An international conference on Inter-Cultural Philosophy was held some years back in Costa Rica. Representatives from Korea, Taiwan, Congo, Tunisia, Germany, Austria and much of Central and South America, convened in order to share perspectives on the task of living together in the age of globalization and all its attendant problems…global warming, migration, cultural intolerance, terrorism of various sorts, economical crises, etc.
That sounds like “an admirable task and an ingeniously devised approach,” but the philosophical premises behind inter-national and inter-cultural constructions have become invalid and non-viable.
The prefix ‘inter’ means between. Therefore the basic supposition of any word that begins with ‘inter’ is of the primacy and equality of separate things, whether nation-states or cultures. At best, the prefix ‘inter’ is meant to imply a bridge between two or more divided categories.
This isn’t an abstract philosophical point. The organizer of the conference, Gerardo Mora, emphatically stated: “Globalization is destroying particular cultures.” The underlying aim of intercultural philosophy, he said, is to “protect particular cultures in the world.”
Given the fragmentary thinking inherent in that goal, it’s fair to ask, is the intercultural philosophical approach contributing to the erosion of cultures? More to the point, does globalization have to produce homogenization? And why do “particular cultures” need to be “protected” in any case?
The title of the conference: “Living together: Problems and possibilities in today’s world–an intercultural approximation,” managed to be both evocative and arcane. It begins with an inviting potential, but the added clause–“an intercultural approximation”—seems superfluous and unclear.
Inter-Cultural Philosophy is defined as “the endeavor to give expression to the many voices of philosophy in their respective cultural contexts.” (Italics mine.) As such, it raises a fundamental question: Is philosophy dependent on cultural context? Indeed, is it philosophy at all when cultural contexts are given primacy?
The root meaning of philosophy is the love of wisdom, which has at its core the quest for truth. To place philosophy within cultural contexts is to maintain that truth (even with a small ‘t’) is relative. And if truth is relative, then there is no such thing.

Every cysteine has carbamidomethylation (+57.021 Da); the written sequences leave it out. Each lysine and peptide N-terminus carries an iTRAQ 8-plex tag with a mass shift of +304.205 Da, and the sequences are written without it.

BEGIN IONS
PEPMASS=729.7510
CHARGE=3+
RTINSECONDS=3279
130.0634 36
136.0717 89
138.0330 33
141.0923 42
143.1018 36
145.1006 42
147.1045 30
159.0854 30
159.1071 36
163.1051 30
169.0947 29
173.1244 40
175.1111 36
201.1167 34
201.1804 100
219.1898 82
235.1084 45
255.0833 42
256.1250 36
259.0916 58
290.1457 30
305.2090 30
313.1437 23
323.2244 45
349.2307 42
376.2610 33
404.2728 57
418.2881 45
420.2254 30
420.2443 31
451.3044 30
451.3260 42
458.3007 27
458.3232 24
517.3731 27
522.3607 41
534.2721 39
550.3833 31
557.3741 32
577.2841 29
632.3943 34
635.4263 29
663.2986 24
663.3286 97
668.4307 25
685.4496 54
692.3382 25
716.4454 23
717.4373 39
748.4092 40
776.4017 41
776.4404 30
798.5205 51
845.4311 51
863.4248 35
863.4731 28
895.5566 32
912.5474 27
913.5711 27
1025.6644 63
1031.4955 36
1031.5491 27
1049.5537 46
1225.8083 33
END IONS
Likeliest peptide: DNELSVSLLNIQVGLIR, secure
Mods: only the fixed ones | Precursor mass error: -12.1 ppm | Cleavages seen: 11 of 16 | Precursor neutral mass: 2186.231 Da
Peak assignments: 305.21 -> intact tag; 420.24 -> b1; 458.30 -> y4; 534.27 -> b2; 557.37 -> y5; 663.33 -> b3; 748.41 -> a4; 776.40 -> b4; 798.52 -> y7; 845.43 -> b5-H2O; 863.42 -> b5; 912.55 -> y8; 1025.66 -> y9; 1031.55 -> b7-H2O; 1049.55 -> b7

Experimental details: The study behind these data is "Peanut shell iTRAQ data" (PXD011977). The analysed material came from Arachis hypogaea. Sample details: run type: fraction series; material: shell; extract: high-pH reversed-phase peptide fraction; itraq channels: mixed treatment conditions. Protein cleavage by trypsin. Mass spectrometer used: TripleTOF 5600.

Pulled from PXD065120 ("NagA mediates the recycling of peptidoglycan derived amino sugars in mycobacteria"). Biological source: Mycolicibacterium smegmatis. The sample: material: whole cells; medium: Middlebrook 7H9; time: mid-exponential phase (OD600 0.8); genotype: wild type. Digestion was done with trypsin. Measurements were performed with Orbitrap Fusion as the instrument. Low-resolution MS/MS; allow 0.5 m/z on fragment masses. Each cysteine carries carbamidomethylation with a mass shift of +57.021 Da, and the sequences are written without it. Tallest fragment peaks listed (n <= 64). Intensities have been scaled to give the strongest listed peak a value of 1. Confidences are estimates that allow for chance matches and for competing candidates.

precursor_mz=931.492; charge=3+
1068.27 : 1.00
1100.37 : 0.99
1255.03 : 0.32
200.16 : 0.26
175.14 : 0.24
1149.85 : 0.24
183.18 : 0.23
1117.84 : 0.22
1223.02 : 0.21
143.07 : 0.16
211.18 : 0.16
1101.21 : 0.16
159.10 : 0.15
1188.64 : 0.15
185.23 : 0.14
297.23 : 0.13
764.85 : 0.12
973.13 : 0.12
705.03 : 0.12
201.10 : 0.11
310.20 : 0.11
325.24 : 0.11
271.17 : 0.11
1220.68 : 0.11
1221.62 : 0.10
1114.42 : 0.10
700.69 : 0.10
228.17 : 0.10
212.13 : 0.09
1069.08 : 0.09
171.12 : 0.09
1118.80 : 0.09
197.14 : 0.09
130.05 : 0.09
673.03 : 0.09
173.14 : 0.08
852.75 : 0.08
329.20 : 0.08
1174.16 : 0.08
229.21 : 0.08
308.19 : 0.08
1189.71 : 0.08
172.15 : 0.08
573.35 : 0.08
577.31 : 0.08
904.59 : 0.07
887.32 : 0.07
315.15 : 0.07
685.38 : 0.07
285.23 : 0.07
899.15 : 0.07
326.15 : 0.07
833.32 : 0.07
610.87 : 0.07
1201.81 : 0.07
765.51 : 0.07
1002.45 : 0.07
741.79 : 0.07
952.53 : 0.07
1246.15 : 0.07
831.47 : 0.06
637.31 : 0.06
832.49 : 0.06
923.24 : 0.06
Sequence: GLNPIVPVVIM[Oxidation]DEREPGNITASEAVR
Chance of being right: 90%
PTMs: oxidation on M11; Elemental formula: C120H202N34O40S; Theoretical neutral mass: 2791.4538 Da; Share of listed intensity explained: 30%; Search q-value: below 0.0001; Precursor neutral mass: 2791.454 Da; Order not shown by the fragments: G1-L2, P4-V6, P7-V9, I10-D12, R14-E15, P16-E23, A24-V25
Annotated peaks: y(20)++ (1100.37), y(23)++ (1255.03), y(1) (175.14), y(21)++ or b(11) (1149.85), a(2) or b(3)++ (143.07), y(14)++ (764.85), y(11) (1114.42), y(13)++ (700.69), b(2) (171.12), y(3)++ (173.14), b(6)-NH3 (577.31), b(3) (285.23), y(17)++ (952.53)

That doesn’t mean truth is absolute, since absolutism is merely the flipside of relativism. It simply means that insight arises from a deeper source, and therefore speaks to a dimension beyond particular cultures, irrespective of language, tradition or background.
If philosophy is solely, or even primarily a product of the cultures that give rise to it, then all claims of universality are false and futile. In that case, purported insights into the human condition, not to mention our ever-elusive and supposedly immutable ‘human nature,’ are illusory and worthless. Clearly, that isn’t the case, as great literature, art, music and philosophy from all lands attest.
Certainly we’re largely the products of our cultures and times, but they don’t necessarily determine us. So-called mystical experiencing is essentially the same across cultures and ages. And one of the main tasks of philosophy in my view is to demystify ‘mystical experience.’
When words, images, memories, associations and knowledge cease operating, even for a few moments in the fully alert human brain, one is beyond culture and time.
In other words, a deeply quiet mind has spontaneously stepped out of the context and content of cultural conditioning. Far from being a terrifying experience, as most people imagine it, there is unbounded peace and joy in such a state of being, which is available to all human beings.
Why don’t we live that way now? Is it because humans are social animals, and to grow into a human being requires inwardly standing alone? Very few people see the complete necessity of standing alone, but freedom–liberating ourselves from the shackles of culture and conditioning—is not possible if we don’t.
Going beyond our particular cultures, one’s mind is genuinely creative, and contributes to the creation of a new kind of culture, a true, urgently necessary global civilization.
Particular cultures, based on tradition, are things of the human past. Paradoxically, they can retain meaning, if not coherence, to the degree that free individuals infuse them with insights into the whole of humanity.
Trying to preserve cultures in their particularity (the core aim of intercultural philosophy) only increases their fragmentation and erosion. That guarantees the attrition of indigenous and traditional cultures to the forces of globalization, with the loss of their richness and meanings for present and future peoples in the global civilization.
What are the sources of a new global culture, and what would it look like? It wouldn’t know the birth, buildup, decay and death of previous, particular cultures, because such a culture would be dying and being reborn in awakened individuals in every generation.
Wholeness has no accretion. In the culture of ever-renewing human beings, computers will contain the cumulative growth of knowledge, to which anyone will have access at any time.
The beliefs, traditions, rituals and mores of particular cultures—the rich and rapidly eroding soil of man’s past—will be sources of insight, and retain meaning to the degree that people have ongoing insight into them.